All over airplanes, the words “emergency use only” label life vest compartments and door levers, but there’s no such warning for the button above each passenger that’s identified only by the outline of a person.
Most of us have probably hit this button at least once, for a drink if it seems like there’s no more service or a blanket if it feels like ice crystals have formed on our kneecaps. But some people say they’d have to be inches from death to use the call button. Does that make the rest of us oblivious?
A rise in unruly passengers shows us flight etiquette is out of control. Those of us who want to be polite travelers (but also might need a water) would love to know when exactly it’s appropriate to make the little ding, so I asked those for whom the ding chimes.
Have a little patience
Travelers aren’t the only ones with mixed feelings about the call button.
“It’s our frenemy,” said a flight attendant who has been working with American Airlines for six years and did not want to be named to protect his job status. “We love it and we hate it at the same time.”
He likes that it’s there in case of emergencies. He can hit one above a seat from up front to let a colleague in the back know he needs something, then perhaps mime a glass for them to bring up a soda. He also says it’s preferable to people poking him or tapping him on what, with his 6-2 frame, tends to be his butt.
So they love the button for communication. And why do they hate it?
“Oh boy,” he said. “Just because, you know, they’ll ring that call light for days. And I'm like, ‘I already got it. I see you, like, I've made eye contact with you. I told you — give me one moment if I'm busy.’ And they'll keep ringing it.”
In short: Don’t be that person. He said a better way is to catch a flight attendant’s attention as they’re walking and raise your finger.
Flight attendants’ No. 1 job is safety
What flight attendants can agree on, but the general public misses, is that they are fundamentally concerned with safety, not Biscoff cookies. We see flight attendants give out food, serve drinks and take our trash, which makes their job appear to be like something akin to hospitality.
What we may not notice is them ensuring we’re wearing our seat belts, seeking out anything that could be a weapon, listening for anyone becoming belligerent, skirting any statements that could get them sued, preventing a scene that could get them shamed on social media and communicating with each other about anyone who could attack, while also checking to make sure the engine isn’t billowing smoke.
“A lot of people don’t see that, which — I get it,” he said. “Before I became a flight attendant, I didn’t see that. I just thought, ‘Girl, you better give me my soda.’”
Out of six and a half weeks of training, he said only one day covered the soda side of their work. The rest focused on keeping travelers alive.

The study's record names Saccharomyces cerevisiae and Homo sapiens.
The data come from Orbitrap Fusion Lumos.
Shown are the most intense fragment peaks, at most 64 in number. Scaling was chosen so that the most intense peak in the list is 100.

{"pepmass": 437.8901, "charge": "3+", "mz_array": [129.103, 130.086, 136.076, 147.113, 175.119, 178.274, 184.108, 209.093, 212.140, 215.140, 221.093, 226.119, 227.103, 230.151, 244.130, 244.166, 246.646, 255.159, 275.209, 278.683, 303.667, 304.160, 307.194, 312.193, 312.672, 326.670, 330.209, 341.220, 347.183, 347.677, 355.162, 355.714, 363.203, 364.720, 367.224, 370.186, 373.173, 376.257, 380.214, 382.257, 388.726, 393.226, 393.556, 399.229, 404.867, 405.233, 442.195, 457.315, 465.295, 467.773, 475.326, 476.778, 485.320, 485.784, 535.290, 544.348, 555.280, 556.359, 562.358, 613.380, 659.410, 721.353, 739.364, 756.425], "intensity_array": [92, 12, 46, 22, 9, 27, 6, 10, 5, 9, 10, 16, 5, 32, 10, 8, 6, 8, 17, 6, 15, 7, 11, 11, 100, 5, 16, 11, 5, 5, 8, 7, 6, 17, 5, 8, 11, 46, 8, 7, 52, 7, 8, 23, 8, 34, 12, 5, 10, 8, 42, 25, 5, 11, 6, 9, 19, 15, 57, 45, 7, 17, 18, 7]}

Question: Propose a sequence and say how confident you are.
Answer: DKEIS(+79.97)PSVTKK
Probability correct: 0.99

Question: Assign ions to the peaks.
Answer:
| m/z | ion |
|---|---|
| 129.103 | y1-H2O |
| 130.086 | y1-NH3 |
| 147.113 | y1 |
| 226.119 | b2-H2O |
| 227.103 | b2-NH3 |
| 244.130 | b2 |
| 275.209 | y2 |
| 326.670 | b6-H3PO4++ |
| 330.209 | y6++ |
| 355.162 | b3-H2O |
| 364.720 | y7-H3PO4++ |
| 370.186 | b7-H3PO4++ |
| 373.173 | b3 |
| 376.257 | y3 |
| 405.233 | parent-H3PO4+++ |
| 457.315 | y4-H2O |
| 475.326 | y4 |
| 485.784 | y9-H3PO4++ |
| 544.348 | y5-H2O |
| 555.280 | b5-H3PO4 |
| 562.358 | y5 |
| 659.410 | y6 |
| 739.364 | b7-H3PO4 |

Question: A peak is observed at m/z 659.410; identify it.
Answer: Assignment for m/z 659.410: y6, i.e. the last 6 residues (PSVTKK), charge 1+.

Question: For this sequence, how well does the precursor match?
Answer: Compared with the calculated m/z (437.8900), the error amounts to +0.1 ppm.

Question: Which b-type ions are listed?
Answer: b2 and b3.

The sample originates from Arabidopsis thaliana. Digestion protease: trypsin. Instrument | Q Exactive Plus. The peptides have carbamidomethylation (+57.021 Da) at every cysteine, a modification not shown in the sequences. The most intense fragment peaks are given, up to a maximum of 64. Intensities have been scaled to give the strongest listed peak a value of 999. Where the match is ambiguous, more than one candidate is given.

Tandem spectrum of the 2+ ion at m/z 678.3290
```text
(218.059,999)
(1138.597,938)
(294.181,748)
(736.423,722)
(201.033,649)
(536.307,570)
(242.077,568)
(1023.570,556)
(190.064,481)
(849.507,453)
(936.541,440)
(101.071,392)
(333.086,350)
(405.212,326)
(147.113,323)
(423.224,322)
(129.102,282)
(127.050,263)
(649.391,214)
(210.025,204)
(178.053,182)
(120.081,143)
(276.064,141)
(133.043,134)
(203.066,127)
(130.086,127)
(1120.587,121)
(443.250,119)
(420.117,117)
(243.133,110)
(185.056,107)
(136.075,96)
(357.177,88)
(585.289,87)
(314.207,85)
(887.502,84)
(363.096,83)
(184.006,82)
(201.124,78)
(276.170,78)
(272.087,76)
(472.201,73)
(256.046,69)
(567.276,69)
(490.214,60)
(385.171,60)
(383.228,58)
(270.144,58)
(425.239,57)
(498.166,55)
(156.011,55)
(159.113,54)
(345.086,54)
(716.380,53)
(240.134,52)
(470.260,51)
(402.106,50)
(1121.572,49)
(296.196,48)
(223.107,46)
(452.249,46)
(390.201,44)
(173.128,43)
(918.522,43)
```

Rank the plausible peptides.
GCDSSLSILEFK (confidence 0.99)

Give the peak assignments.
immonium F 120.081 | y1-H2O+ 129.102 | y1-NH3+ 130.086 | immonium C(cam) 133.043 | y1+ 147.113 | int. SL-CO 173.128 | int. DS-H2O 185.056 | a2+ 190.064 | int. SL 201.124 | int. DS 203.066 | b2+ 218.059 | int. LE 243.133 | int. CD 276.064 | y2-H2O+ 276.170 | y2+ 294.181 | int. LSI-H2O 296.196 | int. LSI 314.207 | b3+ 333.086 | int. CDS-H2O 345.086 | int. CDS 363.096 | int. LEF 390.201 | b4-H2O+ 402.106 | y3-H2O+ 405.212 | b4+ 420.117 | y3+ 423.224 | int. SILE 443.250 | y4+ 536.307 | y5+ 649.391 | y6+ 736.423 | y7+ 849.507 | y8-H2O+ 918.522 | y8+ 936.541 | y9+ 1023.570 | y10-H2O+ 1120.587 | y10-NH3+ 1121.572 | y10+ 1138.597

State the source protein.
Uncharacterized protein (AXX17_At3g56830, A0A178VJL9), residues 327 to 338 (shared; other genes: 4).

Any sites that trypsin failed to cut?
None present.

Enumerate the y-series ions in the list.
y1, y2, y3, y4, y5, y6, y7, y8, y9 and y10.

If you are in danger or having an emergency, he says, please do ring the call button twice, according to our source.
“Flight Attendants are generally trained to treat the call button as [a] potential emergency and will respond accordingly,” Taylor Garland, communications director of the Association of Flight Attendants-CWA, said in an email. “It’s not a vodka tonic button.”
Check the phase of the flight
Veda Shook, who works for Alaska Airlines, has been a flight attendant for more than 30 years. She has gotten clicks and snaps to get her attention, and she’s responded to call button dings for drinks, trash and spills.
“It could be they’re in distress or somebody else is in distress. I mean, that does happen,” she said. “That is why [the buttons] have to be there.”
She’s also had someone hit the call button because a baby was crying near the passenger and she “needed” to move. “And if you send your children on their own, you know, sometimes kids really like that button,” she said.
Shook sympathizes with today’s passengers. Over her career she’s seen “less staffing and bigger planes.” She cringes at the TSA lines bursting at the rope dividers and the security agents barking at the people who are about to board.
If you’re considering pushing that button, Shook says, start with understanding which phase of the flight you’re in.
If the plane is on the ground, and the flight attendants are in their jump seats, “I am going to assume that’s an emergency, up through at least 10,000 feet of altitude,” said Shook. “Up to cruising altitude, don’t ring it unless you need to ring it, honestly.”
Consider what phase the flight is in. Each trip is different depending on the airline, duration and time of day, but you’re most likely to have at least one round of food, then drinks, then trash pickup. A service for water refills might come later. On longer flights, a repeat.
Don’t expect a smile if you called a flight attendant after they were just out in the aisle, or if they’re in the back preparing a cart. Shook said that if she’s going through and picking up trash, and three people ask her for water, she might remind them that she’ll be coming right out with water for everyone soon.
Shook said flight attendants will usually be visible about four times an hour, so if you need something, chances are you’ll see someone within 15 minutes.
So when is it appropriate to summon a flight attendant to your seat, if ever?
“When the seat belt sign is off, and the plane is at altitude, and you haven’t seen the flight attendant in at least 15 minutes,” Shook said.